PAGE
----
Cell Phones and the Reasonable Expectation to Privacy - Thomas Mooney
The Supreme Court’s treatment of the privacy concerns inherent in an individual’s cell phone may demonstrate a worrying trend in the Court’s stance toward digital privacy and the state’s approach to cyber security.
The Supreme Court’s decision in the case of R. v. Fearon demonstrates what is perhaps a disturbingly casual position on digital devices and our digital privacy as a whole. This case involved the seizure and search of a cell phone that yielded incriminating evidence, resulting in a search warrant of Fearon’s vehicle.The discussion surrounding this case involved the constitutional basis for and the expectation of privacy in the searching of a cell phone. Cell phones hold an almost hallowed position in the average person’s everyday life. They make us feel safe and secure in our knowledge that help can be summoned nearly instantaneously. With the twin factors of growing investment in the knowledge economy and the increasing feasibility of remote working, cell phones have become a core component of our productivity. They allow us to access an entire world of information services from practically anywhere there is coverage. A device of this significance, then, might be expected to hold some of the most substantial expectations of privacy. However, with the cell phone comes the societal and technological baggage of any discussion of the digital world and cyberspace.
Thus, the cell phone is the peculiar coalescence of these different principles. It is a physical device that is a piece of personal property, but also embodies all the subjective and objective societal beliefs around the use of personal data while also being our single point of access to all of our lives’ undertakings.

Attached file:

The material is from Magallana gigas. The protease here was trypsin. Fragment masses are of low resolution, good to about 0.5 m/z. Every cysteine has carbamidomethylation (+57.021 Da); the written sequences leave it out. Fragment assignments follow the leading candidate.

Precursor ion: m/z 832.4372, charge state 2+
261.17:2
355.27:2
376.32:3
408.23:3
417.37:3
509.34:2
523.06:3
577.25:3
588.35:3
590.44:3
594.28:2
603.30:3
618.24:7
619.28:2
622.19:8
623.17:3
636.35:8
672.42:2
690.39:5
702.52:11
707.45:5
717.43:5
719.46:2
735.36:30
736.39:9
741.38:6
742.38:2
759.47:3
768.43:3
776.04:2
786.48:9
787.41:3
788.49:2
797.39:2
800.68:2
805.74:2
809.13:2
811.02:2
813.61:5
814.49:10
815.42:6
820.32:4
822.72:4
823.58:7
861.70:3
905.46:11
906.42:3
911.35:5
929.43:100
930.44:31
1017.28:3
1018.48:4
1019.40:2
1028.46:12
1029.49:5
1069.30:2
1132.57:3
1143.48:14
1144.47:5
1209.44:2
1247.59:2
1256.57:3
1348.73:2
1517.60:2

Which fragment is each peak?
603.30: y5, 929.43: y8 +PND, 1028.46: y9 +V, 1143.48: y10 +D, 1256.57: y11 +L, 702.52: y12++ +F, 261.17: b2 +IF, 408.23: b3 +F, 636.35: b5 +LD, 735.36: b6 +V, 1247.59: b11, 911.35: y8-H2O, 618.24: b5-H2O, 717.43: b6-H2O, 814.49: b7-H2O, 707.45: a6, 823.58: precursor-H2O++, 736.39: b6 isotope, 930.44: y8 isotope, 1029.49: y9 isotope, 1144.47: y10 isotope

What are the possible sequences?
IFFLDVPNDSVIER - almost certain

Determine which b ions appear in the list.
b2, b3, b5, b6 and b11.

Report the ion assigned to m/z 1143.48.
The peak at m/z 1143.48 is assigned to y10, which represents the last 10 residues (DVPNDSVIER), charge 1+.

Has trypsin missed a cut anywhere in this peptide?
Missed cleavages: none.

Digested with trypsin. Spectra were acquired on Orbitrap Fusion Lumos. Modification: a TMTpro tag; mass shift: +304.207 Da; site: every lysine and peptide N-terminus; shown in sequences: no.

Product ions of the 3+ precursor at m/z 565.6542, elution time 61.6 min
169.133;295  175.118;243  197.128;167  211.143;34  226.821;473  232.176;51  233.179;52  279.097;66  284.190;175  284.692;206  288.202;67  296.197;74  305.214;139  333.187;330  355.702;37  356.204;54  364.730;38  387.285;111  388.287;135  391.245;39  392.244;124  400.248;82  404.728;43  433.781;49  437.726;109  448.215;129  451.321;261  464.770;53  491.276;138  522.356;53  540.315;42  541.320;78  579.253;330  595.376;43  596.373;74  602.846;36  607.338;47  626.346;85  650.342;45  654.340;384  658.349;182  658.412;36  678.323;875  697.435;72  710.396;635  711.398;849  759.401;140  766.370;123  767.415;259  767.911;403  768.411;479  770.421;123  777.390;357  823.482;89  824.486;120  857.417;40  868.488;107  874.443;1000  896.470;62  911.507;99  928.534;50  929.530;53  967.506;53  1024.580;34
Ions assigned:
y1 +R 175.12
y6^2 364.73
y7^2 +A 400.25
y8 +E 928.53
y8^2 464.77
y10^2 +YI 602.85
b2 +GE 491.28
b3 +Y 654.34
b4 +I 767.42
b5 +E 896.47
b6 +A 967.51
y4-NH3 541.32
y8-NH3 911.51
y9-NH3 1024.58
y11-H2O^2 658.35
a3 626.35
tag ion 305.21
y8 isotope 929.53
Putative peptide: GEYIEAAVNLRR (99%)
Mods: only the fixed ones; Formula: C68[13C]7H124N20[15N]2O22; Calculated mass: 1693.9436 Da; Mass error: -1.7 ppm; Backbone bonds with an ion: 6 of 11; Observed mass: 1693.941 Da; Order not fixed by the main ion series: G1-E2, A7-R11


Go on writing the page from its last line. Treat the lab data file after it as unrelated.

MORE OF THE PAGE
Under the circumstances, you might expect the phone to have the highest levels of privacy; something akin to a house, car, or something on which our livelihood relies. This may be expected, not only because of the significance a cell phone holds in our lives, but also because of the level of insight it could give the state were they to have unfettered access to its information.
Like the evaluation in Fearon, there may be substantial value in understanding how the standard for a reasonable search, outlined in Hunter, may affect our privacy interest in cellular phones. The standard in Hunter views the expectation of privacy as being a critical factor in determining the right to privacy that an individual has in a particular piece of property. However, this standard can be used both to expand and to restrict the right to privacy. This standard poses a considerable risk to the right of privacy. As a society, our objective belief that our expectation of privacy may be diminished in certain situations may prove to act like a self-fulfilling prophecy. In certain situations, where we have come to expect little to no privacy, the court could sanctify that belief by finding in a section 8 related case that no expectation of privacy exists. To this end, the Hunter standard could produce a form of positive feedback loop. This positive feedback loop could occur when society has a decreasing expectation of privacy in general or toward a specific piece of property, then the court finds a subjective lack of expectation of privacy, which in turn goes on to fuel a reduced expectation of privacy, and so on and so forth.
This positive feedback loop of decreased expectation of privacy may have already begun occurring in our increasingly digital lives. It is widely accepted that, at any given moment of time, a number of entities monitor the Internet usage of private individuals. Often, these are benign bots and other algorithms designed to model the desires of users and to anticipate their spending patterns to best advertise products. Whether they are benign or otherwise, what this monitoring produces is an atmosphere of little to no privacy. This expectation of surveillance, even by private entities, actively diminishes our expectation of privacy in our mobile devices in the digital world. Whilst the Charter is primarily directed towards guaranteeing or otherwise protecting our rights from the encroachment of state entities, it is not inconceivable that the atmosphere of laxed privacy, cultivated by private entities, could allow for the degradation of our subjective privacy to a point where the state apparatus can infer that there is now a diminished expectation of privacy in many digital activities.